Forum for Science, Industry and Business

Sponsored by:     3M 
Search our Site:

 

Scientists Unravel Clue in Cortisol Production

26.04.2007
When a person’s under stress or injured, the adrenal gland releases cortisol to help restore the body’s functions to normal. But the hormone’s effects are many and varied, lowering the activity of the immune system, helping create memories with short-term exposure, while impairing learning if there’s too much for too long. Given the variety of its effects,understanding how cortisol is made is essential to producing medications that can alter its production.

Scientists at the Georgia Institute of Technology have discovered an important step in cortisol production, finding that although the output of the hormone is continuous, the molecular production is cyclic in nature – involving a rhythmic binding and unbinding of a protein essential to its production. The research, which increases understanding of how the brain and the endocrine system work together to regulate health, appears in the February issue of the journal Molecular Endocrinology.

Turning cholesterol into the stress hormone cortisol involves many reactions and begins when the hypothalamus sends a signal to the adrenal glands. Proteins then flood into the nucleus to bind to the DNA, creating the gene CYP 17. What happens next is well understood; CYP 17, along with a battery of other enzymes, transforms cholesterol into cortisol. But what isn’t understood is how this protein binding creates CYP 17, or which proteins are important. So, graduate students Eric Dammer and Adam Leon, along with Marion Sewer, assistant professor in Georgia Tech’s School of Biology, decided to model the events that occur after the adrenal gland receives the signal.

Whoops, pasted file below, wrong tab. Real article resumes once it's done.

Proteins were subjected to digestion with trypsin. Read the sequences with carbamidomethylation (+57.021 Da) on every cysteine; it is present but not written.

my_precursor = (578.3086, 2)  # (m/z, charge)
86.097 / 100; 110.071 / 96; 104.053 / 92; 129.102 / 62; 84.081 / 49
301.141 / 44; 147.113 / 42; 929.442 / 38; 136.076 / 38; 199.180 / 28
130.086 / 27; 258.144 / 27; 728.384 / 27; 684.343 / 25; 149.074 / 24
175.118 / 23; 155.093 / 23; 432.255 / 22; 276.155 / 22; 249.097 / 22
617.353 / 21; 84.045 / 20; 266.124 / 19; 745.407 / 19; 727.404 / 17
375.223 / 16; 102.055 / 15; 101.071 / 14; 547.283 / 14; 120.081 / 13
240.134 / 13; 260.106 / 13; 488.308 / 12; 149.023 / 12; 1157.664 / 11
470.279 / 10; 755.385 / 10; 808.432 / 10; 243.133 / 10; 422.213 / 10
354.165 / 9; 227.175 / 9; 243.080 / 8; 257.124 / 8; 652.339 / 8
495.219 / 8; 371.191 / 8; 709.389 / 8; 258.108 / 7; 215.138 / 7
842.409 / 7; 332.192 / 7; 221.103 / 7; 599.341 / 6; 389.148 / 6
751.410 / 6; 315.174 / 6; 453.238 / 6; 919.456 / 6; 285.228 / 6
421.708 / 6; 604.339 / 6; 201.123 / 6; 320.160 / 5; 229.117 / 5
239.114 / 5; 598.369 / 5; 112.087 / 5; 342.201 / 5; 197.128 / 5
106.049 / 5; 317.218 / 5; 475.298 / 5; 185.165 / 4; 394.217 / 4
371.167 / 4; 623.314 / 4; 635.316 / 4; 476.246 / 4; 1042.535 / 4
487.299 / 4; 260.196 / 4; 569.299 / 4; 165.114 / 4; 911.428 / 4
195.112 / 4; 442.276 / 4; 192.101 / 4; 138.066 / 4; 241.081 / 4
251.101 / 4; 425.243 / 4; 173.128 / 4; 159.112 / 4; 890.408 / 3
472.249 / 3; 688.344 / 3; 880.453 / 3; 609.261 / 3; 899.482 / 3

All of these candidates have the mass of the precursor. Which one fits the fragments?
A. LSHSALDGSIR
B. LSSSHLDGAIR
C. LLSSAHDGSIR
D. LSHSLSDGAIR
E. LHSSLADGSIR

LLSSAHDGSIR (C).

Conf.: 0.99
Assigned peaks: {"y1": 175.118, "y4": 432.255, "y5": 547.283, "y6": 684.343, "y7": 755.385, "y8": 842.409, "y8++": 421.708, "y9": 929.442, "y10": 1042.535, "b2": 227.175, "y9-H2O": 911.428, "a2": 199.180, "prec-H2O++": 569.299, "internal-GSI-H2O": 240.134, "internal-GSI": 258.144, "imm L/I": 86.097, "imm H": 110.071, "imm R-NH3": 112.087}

One of the things the signal does is cause adrenal cells to increase their production of cyclic AMP (cAMP), a chemical that encourages proteins to interact. So they began by causing the cells to make more cAMP. Then as the proteins assembled on the DNA, they tested the cells at different intervals in order to get a snapshot of which proteins were interacting, both with each other and the DNA and in which order this occurred. Then they mutated the proteins to stop them from fulfilling their roles.

... more about:
»CYP »Cortisol »DNA »SF-1 »adrenal »gland

"One of the best ways to try and figure out the function of a protein or a gene is to get rid of it or mutate it so that it’s not acting normally. Then you compare it with one that is acting normally,” said Sewer.

In this study, they focused on a protein known as steriodogenic factor 1 (SF-1), which is essential for making all steroid hormones. Researchers were interested in discovering what events have to occur in order for SF-1 to bind to DNA.

The first thing they found was that because DNA is so tightly packed in the nucleus, SF-1 can’t bind to it until it’s unpacked by a group of proteins. Once that happens, SF-1 binds to the genes, beginning the process that makes CYP 17 and ultimately cortisol. But it’s not a continuous process, they found.

"Once SF-1 binds, it leaves. A few minutes later other proteins come in and condense the DNA,” said Sewer. “After that SF-1 binds again, then leaves, and the proteins cause the DNA to contract again.”

This cycle goes on as long as the adrenal gland is receiving the signal.

"Even though you get a sustained production of cortisol, the actual molecular events that happen in the nucleus are dynamic,” said Sewer. “It’s an extremely complex series of events that starts within minutes of the adrenal gland receiving the signal. Without all these transient binding events, the adrenal gland fails to produce optimal levels of cortisol.”

Next the team will investigate how small molecules – ligands – regulate cortisol production by binding to SF-1 and controlling the receptor’s ability to bind to DNA.